Two months ago, I was fresh out of college with no real plans. It was a freeing, euphoric feeling. You know, the kind of feeling that makes you think you can do anything you want – go anywhere you want. The feeling that makes you want to move to a new city or to explore Europe. “The world is your oyster,” as they say. Despite the fact that I had those feelings, the irony is that for the first month out of college, I did nothing besides sit at home and worry if I would ever get a job.
I graduated with a degree in English, and if you believe in widespread stereotypes, then you would think that an English degree is equivalent to no degree at all. Sure, an English degree teaches you how to read and write, and probably how to do those things well, but does that really translate to the real world?
Well, here’s what I think. Yes, you learn to read and write, but what you really learn and what really sets you up for success is that you learn how to truly communicate. Effective communication is something that every single business needs to thrive. And that doesn’t even include all the things it teaches you under the surface, such as the ability to critically think or the capacity to deeply analyze the world around you. It even teaches you extreme time management skills (you try reading a 400 page book in two days). While I knew all of these things about my education, I thought the world didn’t so for that first month, I let the stereotypes get to me.
I continued believing such things until one fateful night at a local restaurant where my resume was passed onto Arnie Burchianti, CEO of Celtic Healthcare. I was fortunate enough to receive an interview which lead to my hiring, and after enduring a dreary month of nothingness, I was in position to start an adventure. My adventure would start with me working as the Assistant to Director of Strategic Projects for the CEO. What I didn’t realize when I took this position, however, was the kind of adventure Celtic would provide me with.
Celtic, as a company, is consistently growing and improving. In ten years, the company went from a small house in rural Mars, Pa. to a widespread network of locations across Pennsylvania, Illinois, Missouri, and Maryland. Since 2007, they’ve been ranked in the top of Pittsburgh’s 100 fastest growing companies.
My first two weeks on the job, I went through an orientation process that included visiting the field and seeing for my own eyes what our company really does. When I went on those ride-alongs, I felt like I was on the show, “Undercover Boss,” where the CEO of a large company puts on a disguise and shadows exceptional employees that make his or her company successful. It was really an experience to see what these people do. To see the dedication they have for their patients and their job. To see the amount of extra hours they take out of their day just to make sure a patient and his or her family is receiving what they need.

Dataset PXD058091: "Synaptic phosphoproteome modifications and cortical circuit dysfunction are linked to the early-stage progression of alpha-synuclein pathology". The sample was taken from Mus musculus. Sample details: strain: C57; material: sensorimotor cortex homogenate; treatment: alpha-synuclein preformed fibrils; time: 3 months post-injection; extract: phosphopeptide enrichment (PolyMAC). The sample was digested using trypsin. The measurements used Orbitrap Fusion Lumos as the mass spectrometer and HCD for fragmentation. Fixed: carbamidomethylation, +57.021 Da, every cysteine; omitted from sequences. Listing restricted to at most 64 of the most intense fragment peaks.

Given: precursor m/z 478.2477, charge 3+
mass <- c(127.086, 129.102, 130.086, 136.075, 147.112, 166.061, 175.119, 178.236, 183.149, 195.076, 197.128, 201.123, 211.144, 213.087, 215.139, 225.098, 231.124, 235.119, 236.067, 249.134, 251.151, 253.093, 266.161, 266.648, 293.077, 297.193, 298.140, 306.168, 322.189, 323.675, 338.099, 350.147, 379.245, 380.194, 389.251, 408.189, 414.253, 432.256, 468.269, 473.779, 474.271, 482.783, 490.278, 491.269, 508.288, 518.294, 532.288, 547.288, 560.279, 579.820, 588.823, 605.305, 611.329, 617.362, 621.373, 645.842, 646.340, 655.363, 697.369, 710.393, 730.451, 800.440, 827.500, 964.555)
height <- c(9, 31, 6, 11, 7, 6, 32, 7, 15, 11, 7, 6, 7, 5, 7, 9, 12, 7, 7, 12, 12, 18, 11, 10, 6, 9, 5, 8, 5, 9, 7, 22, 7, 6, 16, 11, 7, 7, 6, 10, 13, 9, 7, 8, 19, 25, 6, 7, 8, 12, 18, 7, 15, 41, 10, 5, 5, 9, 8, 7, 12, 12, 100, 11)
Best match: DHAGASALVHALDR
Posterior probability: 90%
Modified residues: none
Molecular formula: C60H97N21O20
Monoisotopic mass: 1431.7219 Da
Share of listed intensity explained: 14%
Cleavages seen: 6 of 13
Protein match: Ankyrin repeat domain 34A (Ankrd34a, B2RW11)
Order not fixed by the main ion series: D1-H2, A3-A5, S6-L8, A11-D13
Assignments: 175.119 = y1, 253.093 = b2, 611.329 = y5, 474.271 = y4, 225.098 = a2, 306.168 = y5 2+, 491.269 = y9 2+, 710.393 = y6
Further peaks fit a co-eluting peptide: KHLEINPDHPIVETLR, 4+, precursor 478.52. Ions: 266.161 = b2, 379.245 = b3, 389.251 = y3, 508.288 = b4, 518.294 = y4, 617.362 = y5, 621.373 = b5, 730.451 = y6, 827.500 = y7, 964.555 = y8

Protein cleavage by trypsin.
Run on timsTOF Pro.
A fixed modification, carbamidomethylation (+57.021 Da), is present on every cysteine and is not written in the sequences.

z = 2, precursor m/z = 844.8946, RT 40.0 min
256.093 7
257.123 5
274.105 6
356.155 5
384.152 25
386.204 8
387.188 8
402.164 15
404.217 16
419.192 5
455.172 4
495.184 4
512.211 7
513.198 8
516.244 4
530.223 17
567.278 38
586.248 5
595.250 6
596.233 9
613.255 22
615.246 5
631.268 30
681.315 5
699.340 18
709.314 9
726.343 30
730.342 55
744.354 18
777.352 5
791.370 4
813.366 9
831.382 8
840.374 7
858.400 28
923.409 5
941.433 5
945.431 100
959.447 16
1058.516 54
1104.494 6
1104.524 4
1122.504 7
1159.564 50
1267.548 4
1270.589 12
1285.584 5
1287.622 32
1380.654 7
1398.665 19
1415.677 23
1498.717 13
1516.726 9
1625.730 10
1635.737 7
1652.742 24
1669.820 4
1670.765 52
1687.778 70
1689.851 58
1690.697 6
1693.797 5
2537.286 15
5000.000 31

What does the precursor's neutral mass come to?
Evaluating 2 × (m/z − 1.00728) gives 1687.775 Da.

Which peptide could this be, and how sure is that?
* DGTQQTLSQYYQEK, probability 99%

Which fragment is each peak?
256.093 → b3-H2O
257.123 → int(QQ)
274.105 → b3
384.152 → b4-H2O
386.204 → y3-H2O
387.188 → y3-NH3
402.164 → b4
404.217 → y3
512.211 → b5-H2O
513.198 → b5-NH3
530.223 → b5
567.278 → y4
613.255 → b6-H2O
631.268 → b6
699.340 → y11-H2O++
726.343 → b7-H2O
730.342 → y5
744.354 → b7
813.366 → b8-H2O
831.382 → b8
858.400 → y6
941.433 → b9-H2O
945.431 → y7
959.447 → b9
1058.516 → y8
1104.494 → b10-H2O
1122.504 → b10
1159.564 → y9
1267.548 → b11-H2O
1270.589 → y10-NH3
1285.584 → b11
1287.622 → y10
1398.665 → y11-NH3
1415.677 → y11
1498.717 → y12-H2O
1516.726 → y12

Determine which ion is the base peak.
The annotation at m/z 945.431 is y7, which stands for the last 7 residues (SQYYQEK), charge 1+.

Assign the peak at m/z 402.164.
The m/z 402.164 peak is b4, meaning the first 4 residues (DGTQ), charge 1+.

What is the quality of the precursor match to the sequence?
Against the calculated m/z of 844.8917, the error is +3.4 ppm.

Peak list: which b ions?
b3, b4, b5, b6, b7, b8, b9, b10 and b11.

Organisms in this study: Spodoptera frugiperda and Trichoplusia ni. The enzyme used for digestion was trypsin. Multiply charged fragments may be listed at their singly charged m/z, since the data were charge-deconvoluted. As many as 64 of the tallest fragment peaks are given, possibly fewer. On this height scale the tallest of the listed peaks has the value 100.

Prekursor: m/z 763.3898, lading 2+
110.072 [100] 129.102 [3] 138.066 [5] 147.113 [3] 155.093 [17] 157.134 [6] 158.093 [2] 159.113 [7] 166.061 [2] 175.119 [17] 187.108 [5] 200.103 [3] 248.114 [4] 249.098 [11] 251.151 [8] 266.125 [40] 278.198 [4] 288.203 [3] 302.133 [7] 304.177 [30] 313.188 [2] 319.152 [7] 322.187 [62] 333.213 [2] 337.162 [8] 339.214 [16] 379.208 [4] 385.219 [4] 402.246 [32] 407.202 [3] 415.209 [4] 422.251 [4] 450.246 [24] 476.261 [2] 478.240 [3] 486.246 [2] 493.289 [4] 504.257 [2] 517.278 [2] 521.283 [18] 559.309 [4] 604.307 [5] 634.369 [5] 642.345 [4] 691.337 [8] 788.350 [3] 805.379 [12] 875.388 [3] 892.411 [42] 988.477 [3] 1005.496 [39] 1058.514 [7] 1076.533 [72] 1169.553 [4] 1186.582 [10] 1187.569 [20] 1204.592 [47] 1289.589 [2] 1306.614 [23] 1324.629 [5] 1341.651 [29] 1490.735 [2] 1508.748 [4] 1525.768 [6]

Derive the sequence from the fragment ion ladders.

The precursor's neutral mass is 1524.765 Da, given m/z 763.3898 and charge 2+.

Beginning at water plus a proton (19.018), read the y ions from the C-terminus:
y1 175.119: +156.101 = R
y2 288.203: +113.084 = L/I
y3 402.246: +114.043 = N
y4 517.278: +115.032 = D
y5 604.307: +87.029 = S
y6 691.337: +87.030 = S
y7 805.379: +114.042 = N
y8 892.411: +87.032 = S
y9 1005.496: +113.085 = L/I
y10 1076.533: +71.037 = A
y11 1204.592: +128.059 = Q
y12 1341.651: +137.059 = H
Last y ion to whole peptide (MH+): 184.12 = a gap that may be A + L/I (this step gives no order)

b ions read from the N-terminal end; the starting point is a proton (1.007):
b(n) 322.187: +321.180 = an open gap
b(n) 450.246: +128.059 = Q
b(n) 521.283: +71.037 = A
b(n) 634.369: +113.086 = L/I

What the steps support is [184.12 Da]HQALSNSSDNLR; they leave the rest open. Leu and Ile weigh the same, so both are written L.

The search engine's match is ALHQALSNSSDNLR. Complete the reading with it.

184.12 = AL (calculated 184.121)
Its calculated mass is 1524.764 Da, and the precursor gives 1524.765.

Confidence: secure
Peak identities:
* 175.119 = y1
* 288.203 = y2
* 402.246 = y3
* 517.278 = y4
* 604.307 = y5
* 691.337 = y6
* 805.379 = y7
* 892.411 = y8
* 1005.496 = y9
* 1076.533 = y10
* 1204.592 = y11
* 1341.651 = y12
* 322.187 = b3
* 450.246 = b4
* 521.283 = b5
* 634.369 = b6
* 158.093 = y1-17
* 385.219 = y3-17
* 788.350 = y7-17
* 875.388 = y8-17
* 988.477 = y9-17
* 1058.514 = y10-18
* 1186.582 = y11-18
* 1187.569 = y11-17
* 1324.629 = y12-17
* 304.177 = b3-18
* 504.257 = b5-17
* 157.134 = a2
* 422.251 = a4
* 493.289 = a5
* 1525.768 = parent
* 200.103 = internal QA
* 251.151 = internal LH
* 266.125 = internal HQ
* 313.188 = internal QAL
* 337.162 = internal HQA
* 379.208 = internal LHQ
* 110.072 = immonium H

To do what these people do, you need to have thick skin. You have to be on your game every second of every day. You’re surrounded by sensitive moments and trying times. Awkward family dynamics and resistant mindsets. It’s just the nature of this business, but that makes the people that go into this field all the more amazing. They are fueled by a passion for life. For their own lives, and other’s lives. They believe any life is worth living.
I went to visit the In-Patient Hospice Unit at West Penn Hospital to witness Barb Mesaros and staff, on a particularly crazy day, run from room to room, giving quick, quality care for three hours straight just to make sure that every patient was being accommodated to his or her liking. I was in awe. I mean, I wanted to cut to the end of the episode when they reward these kinds of employees to see what kind of gifts they would receive for their excellent service. What I found really eye opening, though, is that this type of care is something that occurs every day. Not driven by a camera and a TV spot. Not driven by a need for recognition or for a reward. But by a strong personal desire to help people.
That’s what the Celtic culture is all about. If you’ve spoken with a Celtic employee, they’ve probably mentioned this culture one time or another. How I understand it is that it’s all about being there for each other. Building each other up so that every person can reach their full potential. Not just in hospitals, nursing homes, etc., but in the workplace as well. It’s not a cutthroat environment. It’s not about personal success. It’s really about unity. It’s about greasing up every single cog to make sure the Celtic machine is well oiled and running smoothly. That analogy would probably be better suited for a manufacturing company, but you get the picture.
Now, it’s been nearly a month at Celtic, and I just received my first paycheck. I’m still in the transition stage where I’m not completely new but I’m not a pro at everything either. That’s ok. I’m willing to grow and learn and take my time here because from what I can tell, Celtic is the kind of company you do that for. While I didn’t drop everything to travel across the globe or move to a new city, I did embark on a little adventure of my own. I’m thankful that my Celtic adventure is just beginning.